Environment

 Industry Partners


Prairie Swine Centre is an affiliate of the University of Saskatchewan


Prairie Swine Centre is grateful for the assistance of the George Morris Centre in developing the economics portion of Pork Insight.

Financial support for the Enterprise Model Project and Pork Insight has been provided by:



Author(s): C. Martin Nyachoti, Susan D. Arntfield, Wilhem Guenter, Stefan Cenkowski, Ian Seddon, and Denny St. George
Publication Date: January 1, 0000
Country: Canada

Summary:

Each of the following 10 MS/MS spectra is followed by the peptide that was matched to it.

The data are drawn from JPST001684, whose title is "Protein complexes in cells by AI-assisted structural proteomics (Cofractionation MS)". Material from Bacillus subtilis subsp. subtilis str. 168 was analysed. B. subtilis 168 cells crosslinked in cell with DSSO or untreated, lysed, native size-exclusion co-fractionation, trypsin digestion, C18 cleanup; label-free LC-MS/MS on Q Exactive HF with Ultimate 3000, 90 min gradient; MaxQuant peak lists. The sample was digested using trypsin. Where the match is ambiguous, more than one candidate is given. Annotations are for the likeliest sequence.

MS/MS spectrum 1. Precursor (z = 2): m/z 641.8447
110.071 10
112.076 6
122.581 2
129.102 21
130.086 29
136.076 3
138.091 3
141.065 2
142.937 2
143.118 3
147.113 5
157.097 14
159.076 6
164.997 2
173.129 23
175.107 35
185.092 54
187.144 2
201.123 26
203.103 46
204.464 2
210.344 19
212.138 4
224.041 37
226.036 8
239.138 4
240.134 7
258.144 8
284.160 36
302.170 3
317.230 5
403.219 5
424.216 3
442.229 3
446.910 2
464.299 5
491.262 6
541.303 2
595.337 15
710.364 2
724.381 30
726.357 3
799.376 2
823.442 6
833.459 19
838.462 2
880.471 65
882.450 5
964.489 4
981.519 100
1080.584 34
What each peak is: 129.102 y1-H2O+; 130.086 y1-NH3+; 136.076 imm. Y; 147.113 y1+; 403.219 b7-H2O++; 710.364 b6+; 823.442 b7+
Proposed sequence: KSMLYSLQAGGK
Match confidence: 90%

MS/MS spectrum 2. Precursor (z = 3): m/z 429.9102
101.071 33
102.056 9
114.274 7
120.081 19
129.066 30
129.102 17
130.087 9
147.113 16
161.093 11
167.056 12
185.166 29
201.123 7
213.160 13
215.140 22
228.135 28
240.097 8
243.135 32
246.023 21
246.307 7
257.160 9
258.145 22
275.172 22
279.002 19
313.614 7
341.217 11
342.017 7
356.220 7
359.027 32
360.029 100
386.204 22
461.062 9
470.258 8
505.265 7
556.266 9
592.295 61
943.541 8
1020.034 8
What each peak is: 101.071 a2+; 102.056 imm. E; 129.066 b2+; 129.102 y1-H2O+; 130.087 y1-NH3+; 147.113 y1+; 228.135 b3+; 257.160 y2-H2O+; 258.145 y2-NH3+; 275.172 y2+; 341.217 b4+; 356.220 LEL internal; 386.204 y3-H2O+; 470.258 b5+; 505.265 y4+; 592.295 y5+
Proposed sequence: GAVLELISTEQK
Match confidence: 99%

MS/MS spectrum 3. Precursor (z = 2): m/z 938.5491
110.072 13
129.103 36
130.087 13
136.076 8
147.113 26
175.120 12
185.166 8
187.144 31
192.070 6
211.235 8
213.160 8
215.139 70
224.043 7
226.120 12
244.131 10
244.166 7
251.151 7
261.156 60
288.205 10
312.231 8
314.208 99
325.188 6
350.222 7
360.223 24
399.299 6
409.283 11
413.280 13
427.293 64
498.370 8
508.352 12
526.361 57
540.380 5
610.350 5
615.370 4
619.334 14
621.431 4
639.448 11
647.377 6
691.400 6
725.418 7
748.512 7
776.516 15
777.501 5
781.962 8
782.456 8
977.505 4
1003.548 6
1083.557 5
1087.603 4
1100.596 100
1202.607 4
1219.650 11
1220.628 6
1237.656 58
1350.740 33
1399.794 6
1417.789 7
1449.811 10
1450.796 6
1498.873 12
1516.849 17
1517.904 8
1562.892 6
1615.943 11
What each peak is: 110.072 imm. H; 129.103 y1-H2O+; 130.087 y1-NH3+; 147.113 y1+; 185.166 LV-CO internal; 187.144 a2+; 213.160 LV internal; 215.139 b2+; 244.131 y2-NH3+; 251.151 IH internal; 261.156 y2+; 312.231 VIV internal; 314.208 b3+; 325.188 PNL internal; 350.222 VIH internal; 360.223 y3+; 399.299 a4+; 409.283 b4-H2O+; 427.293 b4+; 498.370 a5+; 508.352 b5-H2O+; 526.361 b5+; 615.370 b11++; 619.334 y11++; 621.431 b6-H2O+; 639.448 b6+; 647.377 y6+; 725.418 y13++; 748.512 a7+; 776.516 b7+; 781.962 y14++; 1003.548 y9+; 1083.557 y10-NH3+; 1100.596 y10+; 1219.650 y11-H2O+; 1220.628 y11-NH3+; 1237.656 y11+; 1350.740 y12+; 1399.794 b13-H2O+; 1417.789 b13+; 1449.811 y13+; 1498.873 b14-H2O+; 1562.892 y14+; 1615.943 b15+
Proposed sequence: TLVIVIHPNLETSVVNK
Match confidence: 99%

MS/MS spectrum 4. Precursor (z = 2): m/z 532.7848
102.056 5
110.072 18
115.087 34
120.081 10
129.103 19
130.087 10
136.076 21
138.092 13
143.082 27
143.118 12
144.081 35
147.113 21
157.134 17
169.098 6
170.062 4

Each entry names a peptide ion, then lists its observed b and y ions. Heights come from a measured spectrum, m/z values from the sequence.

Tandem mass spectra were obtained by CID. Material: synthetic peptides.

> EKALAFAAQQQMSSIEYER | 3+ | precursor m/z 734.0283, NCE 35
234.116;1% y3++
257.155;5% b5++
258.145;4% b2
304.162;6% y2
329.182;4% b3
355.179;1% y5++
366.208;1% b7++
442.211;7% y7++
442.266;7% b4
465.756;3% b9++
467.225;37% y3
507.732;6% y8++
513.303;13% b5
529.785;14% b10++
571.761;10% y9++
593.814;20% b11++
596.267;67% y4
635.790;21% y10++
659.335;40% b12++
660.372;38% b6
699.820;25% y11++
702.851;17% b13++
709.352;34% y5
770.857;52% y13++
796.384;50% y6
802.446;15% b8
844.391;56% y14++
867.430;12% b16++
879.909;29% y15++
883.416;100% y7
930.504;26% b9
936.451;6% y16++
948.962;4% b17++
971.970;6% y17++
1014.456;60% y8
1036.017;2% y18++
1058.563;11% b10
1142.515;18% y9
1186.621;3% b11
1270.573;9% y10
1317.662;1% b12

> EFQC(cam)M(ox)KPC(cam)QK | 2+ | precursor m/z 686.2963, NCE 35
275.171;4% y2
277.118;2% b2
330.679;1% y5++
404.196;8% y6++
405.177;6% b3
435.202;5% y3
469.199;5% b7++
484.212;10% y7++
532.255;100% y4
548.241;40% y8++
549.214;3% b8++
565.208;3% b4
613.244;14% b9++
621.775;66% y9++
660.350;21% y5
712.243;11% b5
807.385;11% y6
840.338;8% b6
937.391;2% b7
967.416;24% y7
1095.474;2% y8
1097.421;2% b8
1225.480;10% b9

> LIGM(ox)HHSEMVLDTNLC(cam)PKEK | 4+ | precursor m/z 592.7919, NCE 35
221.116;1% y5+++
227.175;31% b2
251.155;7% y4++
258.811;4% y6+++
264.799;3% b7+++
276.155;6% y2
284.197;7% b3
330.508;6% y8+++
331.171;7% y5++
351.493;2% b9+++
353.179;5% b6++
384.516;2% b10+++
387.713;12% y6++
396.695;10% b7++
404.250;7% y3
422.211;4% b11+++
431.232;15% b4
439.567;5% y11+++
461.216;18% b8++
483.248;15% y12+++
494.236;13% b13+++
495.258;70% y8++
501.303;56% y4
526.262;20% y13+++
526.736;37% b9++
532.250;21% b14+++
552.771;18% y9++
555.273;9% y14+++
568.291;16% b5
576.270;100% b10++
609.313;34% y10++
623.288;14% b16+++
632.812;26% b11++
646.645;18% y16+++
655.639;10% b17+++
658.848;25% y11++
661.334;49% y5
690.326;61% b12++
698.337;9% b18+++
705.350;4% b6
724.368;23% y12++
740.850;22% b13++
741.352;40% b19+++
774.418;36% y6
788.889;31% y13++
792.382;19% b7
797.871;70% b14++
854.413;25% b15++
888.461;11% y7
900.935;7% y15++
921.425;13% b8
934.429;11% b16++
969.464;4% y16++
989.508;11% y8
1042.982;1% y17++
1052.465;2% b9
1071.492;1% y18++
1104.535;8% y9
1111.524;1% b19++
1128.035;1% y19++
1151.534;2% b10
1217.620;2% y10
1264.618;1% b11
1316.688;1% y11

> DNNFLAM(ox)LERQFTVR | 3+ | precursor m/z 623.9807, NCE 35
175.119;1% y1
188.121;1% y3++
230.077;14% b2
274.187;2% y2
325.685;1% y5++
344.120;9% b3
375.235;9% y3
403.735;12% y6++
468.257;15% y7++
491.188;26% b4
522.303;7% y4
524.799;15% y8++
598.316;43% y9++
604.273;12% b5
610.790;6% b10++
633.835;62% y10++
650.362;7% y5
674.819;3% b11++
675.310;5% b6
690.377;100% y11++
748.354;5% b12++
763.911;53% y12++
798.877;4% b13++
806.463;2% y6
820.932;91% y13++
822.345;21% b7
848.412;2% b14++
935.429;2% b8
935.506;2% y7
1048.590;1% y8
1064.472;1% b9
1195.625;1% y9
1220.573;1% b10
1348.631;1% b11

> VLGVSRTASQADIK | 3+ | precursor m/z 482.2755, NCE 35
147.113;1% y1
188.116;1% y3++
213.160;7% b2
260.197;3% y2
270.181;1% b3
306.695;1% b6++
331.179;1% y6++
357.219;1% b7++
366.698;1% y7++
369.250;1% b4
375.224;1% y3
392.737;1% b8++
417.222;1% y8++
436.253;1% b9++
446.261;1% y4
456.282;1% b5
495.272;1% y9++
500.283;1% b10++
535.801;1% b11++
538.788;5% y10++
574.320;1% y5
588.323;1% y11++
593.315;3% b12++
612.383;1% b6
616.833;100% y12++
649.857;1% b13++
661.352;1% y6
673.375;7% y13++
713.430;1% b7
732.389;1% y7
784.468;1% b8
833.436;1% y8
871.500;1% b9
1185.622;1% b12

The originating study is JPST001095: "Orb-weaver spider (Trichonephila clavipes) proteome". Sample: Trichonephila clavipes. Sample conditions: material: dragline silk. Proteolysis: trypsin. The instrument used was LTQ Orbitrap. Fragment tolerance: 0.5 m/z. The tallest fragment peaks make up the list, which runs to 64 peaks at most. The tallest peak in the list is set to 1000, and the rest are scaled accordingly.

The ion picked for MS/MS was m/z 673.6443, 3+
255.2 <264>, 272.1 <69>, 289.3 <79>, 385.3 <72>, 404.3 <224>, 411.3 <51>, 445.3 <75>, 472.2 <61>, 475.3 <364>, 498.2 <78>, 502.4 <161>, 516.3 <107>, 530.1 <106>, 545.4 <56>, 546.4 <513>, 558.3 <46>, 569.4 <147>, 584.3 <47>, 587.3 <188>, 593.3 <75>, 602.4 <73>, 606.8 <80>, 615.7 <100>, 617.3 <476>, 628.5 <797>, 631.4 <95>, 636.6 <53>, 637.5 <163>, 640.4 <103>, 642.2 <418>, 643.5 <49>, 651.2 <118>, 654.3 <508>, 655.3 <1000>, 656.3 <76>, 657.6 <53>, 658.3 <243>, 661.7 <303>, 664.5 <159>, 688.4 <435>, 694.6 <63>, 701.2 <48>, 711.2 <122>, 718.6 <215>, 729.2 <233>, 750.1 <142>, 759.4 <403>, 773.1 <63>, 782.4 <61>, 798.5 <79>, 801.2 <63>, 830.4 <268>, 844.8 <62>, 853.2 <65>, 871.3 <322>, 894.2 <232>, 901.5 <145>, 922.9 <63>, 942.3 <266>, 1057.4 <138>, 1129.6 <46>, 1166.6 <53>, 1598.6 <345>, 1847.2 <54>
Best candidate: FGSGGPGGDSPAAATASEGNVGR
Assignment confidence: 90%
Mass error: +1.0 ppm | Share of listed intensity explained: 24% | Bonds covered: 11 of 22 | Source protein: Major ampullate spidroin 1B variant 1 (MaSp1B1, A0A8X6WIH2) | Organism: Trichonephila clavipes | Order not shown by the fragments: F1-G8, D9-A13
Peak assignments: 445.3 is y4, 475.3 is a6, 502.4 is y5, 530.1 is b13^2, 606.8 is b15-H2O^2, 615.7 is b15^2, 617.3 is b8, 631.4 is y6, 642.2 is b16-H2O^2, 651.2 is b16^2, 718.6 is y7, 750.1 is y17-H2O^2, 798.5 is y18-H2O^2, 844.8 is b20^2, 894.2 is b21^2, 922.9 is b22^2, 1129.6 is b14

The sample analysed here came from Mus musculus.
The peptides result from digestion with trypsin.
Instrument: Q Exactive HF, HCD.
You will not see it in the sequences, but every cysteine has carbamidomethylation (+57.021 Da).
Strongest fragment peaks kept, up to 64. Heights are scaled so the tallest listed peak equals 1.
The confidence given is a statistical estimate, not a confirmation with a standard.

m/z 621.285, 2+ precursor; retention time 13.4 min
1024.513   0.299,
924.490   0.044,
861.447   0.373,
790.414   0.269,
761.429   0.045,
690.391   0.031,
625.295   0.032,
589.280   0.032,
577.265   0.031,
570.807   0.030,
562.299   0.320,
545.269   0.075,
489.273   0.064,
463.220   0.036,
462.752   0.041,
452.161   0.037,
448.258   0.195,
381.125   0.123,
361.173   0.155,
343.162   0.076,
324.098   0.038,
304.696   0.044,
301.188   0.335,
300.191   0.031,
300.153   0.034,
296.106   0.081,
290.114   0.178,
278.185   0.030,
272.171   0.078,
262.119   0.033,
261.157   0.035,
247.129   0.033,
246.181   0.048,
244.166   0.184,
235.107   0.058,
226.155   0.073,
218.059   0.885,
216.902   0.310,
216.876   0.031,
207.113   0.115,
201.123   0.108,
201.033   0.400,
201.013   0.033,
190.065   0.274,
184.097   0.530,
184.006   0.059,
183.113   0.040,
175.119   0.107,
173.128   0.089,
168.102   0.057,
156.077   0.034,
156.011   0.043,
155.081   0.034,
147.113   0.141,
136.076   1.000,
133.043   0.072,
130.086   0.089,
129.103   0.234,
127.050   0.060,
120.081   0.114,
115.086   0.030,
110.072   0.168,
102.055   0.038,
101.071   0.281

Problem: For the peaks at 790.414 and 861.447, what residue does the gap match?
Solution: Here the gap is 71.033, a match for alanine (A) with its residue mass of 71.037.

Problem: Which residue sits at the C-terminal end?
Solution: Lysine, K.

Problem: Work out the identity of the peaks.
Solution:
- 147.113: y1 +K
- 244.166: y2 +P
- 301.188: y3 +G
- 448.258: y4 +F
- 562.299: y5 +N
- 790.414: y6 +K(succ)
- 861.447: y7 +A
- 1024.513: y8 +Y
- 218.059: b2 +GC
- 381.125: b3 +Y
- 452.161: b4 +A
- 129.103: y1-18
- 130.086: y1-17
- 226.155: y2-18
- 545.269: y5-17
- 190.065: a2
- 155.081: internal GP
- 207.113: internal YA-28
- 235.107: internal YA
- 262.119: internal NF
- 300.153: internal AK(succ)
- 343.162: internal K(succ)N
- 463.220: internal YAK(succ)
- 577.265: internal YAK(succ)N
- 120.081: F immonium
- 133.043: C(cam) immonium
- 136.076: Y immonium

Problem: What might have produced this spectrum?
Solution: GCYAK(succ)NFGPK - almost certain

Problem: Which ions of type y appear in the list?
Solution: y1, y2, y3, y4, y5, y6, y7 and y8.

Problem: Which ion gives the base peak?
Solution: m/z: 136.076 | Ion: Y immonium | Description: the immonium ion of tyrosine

Nutrient excretion in pig manure and the total amount of manure excreted by pigs presents major challenges to the swine industry and threatens future growth and development of the industry. This is because excessive nutrient excretion (particularly nitrogen and phosphorus) is implicated in environmental pollution while the large volume of manure increases the cost of handling and disposal. Of the many strategies that could be used to address these challenges, nutritional manipulation strategies have been suggested to provide the most effective means. The potential to use micronization (high intensity infrared heating) and enzyme supplementation to reduce nitrogen and phosphorus excretion and manure output from growing pigs fed barley-peas-based diets was investigated in the research project reported herein. The micronization procedure and enzyme supplementation have been reported to increase nutrient utilization in some studies with both poultry and pigs but their value in mitigating nutrient and manure excretion is poorly understood. In this project, three experiments were completed. The effect of micronization on indicators (lysine availability, starch gelatinization, and water extract viscosity) of nutritional value was assessed in Experiment 1. The results showed that micronizing peas at 110-115 C and a moisture content of 25% substantially improved indicators of the nutritive value of peas for pigs and that storage time (up to 6 weeks) had no effect on the composition of dried micronized peas. In Experiments 2 and 3, nitrogen and phosphorus excretion and manure output were determined; ileal and fecal digestibilities of nutrients were determined in Experiment 3 only. Fecal phosphorus excretion was reduced by 27% and 17%, respectively, when pigs were fed diets containing micronized peas with or without enzyme supplementation in Experiment 2. Overall, including micronized peas in pig grower diets reduced total (feces plus urine) phosphorus excretion by 16%. Total nitrogen excretion was reduced by approximately 20% in the two experiments. Enzyme supplementation substantially increased total tract phosphorus digestibly and both micronization and enzyme supplementation substantially improved ileal amino acid digestibilities in the barley-pea based diets. The findings of the current project clearly indicate that the two strategies tested, namely micronization and enzyme supplementation, are useful tools for mitigating environmental concerns associated with pork production. They should be investigated further to optimize their usefulness.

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